Wednesday, July 20, 2016

Day 36: Cumbres Pass to Dipping Vat Lakes

After a delicious breakfast at the Boxcar Cafe, we headed back up to Cumbres Pass, elevation 9,980 feet.  We passed under the railroad tracks and began to climb. We will be above 10,000 feet for the remainder of the trail, a disconcerting thought during monsoon season. 

"Where's my phone?" Sierra asked, panicked. And thus began a 1-2 mile trek back to the trailhead to ascertain the whereabouts of the missing phone. Several phone calls later we determine that the phone had fallen out of a pack pocket on the ride up to the trailhead. 

Phone finally in hand, we again began our hike, albeit much later than planned. The passenger train clicked up the tracks amid a cloud of smoke and steam, loud whistles filling the valley as the train crossed the highway.  Two pairs of day hikers met us as they hiked back down to the trailhead, one pair heading to the train, the other back to a car. 

Dark clouds gathered. We heard the first rumble of thunder as we reached Mountain Pass.  But when we saw lightning on Flat Top Mountain, just ahead along the trail, we knew we needed to take action. Scuttling off the ridge, we ducked below treeline and followed elk trails parallel to our route. A large bull elk stared at us as his herd thundered away, down to a nearby meadow.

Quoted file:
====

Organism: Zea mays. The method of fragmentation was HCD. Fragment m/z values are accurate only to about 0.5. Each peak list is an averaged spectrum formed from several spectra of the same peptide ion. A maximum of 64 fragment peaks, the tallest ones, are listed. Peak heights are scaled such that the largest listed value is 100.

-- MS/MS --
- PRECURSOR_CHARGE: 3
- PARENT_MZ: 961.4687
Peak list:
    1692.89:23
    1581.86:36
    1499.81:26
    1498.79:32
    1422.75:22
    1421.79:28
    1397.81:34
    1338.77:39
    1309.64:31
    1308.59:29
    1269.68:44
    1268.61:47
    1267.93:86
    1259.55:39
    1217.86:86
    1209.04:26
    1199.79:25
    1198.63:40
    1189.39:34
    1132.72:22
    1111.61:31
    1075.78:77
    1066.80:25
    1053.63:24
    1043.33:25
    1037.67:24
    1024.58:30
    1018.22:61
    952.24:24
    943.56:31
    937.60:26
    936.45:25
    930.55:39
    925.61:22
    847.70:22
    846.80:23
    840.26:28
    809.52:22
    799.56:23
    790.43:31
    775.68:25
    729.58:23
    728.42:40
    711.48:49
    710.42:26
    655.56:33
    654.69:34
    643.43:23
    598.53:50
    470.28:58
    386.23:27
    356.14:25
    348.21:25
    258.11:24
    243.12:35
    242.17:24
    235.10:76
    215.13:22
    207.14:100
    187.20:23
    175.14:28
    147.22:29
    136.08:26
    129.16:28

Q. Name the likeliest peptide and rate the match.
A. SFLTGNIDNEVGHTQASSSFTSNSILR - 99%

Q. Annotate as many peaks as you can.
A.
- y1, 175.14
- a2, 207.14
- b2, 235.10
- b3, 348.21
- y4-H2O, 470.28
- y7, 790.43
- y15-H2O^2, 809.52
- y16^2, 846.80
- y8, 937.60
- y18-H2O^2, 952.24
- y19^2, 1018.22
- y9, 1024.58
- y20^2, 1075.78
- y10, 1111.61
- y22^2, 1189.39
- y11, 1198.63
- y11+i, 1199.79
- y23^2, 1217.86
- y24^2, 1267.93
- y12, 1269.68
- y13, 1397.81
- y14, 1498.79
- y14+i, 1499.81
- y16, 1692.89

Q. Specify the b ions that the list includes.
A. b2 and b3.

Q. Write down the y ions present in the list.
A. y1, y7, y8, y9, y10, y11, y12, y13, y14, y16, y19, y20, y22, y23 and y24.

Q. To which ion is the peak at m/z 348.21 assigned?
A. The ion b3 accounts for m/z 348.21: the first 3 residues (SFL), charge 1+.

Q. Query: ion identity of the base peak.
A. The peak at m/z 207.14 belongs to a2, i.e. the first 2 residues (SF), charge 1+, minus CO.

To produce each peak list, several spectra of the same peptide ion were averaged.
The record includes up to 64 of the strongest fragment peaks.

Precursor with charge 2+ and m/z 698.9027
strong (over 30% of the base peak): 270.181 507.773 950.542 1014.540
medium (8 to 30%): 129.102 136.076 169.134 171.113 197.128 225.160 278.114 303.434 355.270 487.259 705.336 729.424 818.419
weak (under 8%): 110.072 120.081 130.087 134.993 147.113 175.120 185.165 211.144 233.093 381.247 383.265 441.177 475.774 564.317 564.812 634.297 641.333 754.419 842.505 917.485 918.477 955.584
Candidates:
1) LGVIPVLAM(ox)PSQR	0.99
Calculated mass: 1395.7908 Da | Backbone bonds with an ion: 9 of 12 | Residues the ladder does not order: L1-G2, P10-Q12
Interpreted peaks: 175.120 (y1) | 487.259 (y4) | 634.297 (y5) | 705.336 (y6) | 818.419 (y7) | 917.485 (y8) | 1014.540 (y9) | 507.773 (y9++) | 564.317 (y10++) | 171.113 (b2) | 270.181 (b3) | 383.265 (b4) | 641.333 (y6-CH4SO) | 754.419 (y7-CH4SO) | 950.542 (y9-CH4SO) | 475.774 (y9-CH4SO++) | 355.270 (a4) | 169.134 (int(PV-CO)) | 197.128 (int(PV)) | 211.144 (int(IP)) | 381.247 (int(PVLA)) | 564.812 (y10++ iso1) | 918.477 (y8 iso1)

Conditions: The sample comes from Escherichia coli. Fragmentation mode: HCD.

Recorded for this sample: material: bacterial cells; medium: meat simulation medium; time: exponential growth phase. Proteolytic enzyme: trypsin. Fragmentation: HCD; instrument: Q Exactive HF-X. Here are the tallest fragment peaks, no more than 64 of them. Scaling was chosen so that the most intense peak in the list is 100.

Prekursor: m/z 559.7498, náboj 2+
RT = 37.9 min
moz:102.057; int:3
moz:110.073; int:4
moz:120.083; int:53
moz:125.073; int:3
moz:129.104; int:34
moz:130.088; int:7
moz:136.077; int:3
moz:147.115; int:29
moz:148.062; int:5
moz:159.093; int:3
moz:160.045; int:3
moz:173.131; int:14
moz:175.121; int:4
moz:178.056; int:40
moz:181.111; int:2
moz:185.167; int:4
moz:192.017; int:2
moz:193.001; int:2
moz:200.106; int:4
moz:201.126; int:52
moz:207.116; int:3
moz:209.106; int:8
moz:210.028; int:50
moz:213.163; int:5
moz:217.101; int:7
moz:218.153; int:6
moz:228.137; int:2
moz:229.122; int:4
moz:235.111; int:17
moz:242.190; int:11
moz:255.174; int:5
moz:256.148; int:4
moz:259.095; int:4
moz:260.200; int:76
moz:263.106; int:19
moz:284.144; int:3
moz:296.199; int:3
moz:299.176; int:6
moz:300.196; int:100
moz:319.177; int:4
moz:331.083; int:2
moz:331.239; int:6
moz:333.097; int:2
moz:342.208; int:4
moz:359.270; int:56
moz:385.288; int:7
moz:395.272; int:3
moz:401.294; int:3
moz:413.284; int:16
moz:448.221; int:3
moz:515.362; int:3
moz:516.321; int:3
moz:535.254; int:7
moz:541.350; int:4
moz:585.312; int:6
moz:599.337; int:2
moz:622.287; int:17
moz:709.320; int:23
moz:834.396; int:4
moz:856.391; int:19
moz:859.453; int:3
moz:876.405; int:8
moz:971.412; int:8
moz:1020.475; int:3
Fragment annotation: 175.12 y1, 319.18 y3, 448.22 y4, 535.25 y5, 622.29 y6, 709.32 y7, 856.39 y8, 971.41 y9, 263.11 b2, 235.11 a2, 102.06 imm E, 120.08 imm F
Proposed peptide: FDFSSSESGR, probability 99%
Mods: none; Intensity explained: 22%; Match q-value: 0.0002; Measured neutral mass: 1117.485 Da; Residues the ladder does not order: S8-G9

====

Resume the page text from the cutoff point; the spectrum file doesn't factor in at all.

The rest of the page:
The storm passed, and we scrambled back up to the ridge. A marmot chirped as we approached, then scampered over the rocks up the ridge.  Two small pikas played peek-a-boo, tentatively edging out from behind a rock, peering at us, then scrambling back to safety. Fields of small yellow sunflowers and bright white daisies lined the trail, with smaller purple and white columbine, red paintbrush, and other wildflowers to add color. 

Dipping Vat Lakes beautifully reflected the rocky cliffs and grey clouds in their still waters. We found camp by the last lake, poised to begin climbing tomorrow. As we huddled in the tent to dry out and warm up, we marveled at how, just a few short days ago, we were struggling to cope with the heat.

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